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I am sure that had I been Romeo or Juliet, I would have fallen for the other. They are 'star-cross'd' lovers after all, and they are fated to be together in love and death. I can (dimly) remember the passion of being in my early teens and captivated by someone who was all the more attractive for seeming to love me too. Past loves, like Romeo's affection for Rosaline, only make the young man more desirable as he is unafraid to show passion: an attractive quality to the young and naive Juliet.
If Romeo and Juliet could have been as clear-headed as some of us feel they could have been, I doubt the relationship would ever have occured. For one thing, Romeo with a clear-head would have realized that other girls would be as appealing and Juliet would probably not have been worth the effort of overcoming parental disapproval. Look how quickly he go over Rosaline. For another thing, Juliet would have realized how quickly Romeo changed his affections, as he had just been in "love" with Rosaline. She would not have considered him a good risk.
I hope that I would, but that I would go about it differently than they did it. I would hope that I would still pursue a relationship, but not in secret. I would hope that I would have the courage to face the disapproval of my parents and her parents and show them that they are wrong.
It's sort of like being Gandhi -- you have to openly disobey authority and take the consequences if you truly want to cause change to occur.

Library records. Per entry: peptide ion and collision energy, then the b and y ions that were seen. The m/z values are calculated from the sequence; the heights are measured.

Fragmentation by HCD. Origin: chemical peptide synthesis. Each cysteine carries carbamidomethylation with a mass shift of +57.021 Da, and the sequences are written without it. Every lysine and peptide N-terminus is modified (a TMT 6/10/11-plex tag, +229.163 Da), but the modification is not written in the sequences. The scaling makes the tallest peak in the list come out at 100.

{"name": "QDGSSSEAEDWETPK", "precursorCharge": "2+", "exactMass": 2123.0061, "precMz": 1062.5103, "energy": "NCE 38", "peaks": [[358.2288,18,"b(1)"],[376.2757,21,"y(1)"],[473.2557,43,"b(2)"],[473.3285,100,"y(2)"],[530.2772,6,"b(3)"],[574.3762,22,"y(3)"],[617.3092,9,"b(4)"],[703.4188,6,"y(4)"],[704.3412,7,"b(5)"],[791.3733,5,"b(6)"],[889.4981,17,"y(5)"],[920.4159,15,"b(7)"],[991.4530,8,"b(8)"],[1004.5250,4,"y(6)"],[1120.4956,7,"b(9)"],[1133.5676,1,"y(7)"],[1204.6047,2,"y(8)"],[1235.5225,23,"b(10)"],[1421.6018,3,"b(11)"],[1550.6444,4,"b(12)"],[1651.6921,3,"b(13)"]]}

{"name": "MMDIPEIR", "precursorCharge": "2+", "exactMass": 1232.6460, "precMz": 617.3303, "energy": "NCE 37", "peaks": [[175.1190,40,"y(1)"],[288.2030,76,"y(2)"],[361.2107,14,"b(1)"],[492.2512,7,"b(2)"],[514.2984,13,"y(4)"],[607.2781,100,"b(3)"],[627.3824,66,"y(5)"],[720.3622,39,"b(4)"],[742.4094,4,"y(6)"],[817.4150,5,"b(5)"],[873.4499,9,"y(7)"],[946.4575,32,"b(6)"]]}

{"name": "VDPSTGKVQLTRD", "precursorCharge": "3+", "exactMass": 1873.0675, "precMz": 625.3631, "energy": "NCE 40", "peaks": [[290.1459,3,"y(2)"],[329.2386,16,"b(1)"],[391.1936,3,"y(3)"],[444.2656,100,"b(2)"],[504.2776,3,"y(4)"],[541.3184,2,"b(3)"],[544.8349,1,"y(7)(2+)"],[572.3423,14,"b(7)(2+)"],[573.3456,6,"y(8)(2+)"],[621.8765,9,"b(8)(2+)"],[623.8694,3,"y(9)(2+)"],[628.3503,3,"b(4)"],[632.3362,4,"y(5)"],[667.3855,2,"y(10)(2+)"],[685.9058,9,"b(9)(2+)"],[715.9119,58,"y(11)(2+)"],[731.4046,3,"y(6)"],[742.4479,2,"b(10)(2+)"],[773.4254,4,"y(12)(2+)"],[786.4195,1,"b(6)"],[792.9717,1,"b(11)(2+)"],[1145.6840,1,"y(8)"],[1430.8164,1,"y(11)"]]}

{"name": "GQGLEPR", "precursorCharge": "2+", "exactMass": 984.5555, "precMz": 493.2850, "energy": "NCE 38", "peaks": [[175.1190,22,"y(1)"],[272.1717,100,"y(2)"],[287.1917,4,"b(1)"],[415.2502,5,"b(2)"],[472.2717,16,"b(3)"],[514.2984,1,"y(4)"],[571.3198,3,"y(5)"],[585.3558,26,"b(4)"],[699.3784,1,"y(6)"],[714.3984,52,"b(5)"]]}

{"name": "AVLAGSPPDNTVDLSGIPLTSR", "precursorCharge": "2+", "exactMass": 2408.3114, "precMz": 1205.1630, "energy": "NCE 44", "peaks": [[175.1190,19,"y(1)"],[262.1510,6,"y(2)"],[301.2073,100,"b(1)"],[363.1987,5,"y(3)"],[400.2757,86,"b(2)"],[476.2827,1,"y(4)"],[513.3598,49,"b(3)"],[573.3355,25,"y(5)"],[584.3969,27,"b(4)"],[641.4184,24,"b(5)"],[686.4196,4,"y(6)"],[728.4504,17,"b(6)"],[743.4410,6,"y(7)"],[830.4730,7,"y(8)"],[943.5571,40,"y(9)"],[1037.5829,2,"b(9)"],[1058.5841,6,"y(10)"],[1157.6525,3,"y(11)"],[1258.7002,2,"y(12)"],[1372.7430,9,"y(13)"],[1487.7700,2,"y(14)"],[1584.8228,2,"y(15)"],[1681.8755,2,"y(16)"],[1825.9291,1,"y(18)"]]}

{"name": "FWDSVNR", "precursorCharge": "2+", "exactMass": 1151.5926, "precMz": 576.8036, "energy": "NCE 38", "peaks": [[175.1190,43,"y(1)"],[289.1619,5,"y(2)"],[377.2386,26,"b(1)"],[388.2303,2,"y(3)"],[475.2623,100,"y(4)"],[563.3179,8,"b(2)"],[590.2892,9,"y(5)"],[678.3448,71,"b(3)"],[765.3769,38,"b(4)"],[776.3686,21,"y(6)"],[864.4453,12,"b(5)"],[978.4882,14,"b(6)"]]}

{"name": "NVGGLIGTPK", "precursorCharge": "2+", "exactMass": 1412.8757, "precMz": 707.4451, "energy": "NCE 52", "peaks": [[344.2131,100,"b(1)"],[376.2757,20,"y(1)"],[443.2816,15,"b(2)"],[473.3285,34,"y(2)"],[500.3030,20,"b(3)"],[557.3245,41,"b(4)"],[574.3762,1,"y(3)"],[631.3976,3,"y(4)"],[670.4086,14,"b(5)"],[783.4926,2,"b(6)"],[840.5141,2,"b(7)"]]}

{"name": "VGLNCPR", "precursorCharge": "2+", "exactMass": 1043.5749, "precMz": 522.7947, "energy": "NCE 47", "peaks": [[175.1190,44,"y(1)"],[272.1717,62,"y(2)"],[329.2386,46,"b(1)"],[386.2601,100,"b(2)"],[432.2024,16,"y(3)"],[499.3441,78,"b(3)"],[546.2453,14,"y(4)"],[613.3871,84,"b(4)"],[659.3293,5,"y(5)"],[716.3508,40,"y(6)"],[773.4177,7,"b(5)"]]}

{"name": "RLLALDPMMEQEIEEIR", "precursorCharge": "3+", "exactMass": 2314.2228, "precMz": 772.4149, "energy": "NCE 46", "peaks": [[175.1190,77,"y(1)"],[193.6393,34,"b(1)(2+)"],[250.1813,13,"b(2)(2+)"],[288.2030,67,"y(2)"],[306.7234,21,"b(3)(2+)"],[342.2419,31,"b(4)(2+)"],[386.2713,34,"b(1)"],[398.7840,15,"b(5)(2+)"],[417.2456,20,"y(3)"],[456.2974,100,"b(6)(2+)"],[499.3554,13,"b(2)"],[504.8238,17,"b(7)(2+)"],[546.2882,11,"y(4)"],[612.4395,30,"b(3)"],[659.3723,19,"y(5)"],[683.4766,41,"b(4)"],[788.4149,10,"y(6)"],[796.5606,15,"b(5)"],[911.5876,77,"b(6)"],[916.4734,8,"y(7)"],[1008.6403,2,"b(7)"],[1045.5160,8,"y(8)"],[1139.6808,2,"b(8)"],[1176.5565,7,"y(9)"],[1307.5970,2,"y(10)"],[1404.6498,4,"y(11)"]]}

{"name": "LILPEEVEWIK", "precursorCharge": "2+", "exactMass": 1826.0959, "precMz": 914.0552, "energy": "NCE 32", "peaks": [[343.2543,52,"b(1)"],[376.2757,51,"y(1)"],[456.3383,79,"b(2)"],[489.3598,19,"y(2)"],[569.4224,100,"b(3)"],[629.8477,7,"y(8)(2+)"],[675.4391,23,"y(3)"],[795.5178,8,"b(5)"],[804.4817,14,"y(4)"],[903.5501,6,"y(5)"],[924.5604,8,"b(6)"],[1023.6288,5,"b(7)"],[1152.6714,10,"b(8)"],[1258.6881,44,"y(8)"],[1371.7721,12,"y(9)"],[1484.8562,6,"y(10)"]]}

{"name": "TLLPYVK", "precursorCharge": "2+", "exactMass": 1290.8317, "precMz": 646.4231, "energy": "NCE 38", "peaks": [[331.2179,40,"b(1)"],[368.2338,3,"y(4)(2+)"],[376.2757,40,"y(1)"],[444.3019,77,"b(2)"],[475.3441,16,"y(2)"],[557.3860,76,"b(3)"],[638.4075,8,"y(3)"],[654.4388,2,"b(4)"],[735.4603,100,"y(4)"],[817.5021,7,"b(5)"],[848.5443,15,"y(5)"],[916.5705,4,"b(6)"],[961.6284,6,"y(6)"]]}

If I were Romeo or Juliet, I would do exactly as they have done since I would be one or the other. Were I in the same situation as Romeo and Juliet and were I a male, I probably would also be stricken with the beauty of Juliet; her unattainability would also be enticing. Yet, I hope that the last disappointment in love would have taught me something, and I would go slower, heeding the words of Friar Lawrence.
On the other hand, were I in Juliet's place, I believe that caution would take more precedence throughout her actions. First of all, she is in no hurry to marry Paris, having promised her mother that she would "look to liking love" only. Her reluctance to kiss Romeo when he asks and her use of the religious metaphor of the pilgrim on their first meeting also suggest a more chaste girl than she becomes in Shakespeare's play. When Romeo swears his love, she bids him not to swear by the "inconstant moon," so her rushing into marriage with Romeo seems rather inconsistent with Shakespeare's characterization. Therefore, in the role of Juliet, I would not rush into the marriage; there is far too much to lose with the feud going on and with pressure from her parents to marry Paris.
Knowing what we know from the Prologue, I don't think I would still pursue a relationship with either Romeo or Juliet if I were the other. Personally, I have great respect for my parents and their opinions. If a person was totally off limits to me (as I think Romeo and Juliet assume at the end of Act I), I would not look for the ways to keep a relationship up with them, I would try to get over it and look elsewhere. However, I say this with a clear head today as a mature woman in her mid-thirties. When I was 22, I married a guy my parents certainly wouldn't have chosen for me.
This demonstrates the concept inherent in man that rebels while we are young. We act on emotion when we are young, and more on thought as we age. We see this clearly for both Romeo and Juliet as each decision they make (to kill themselves, to fake a death, to take someone else's life and to keep up a relationship) occurs from an emotional response to a situation.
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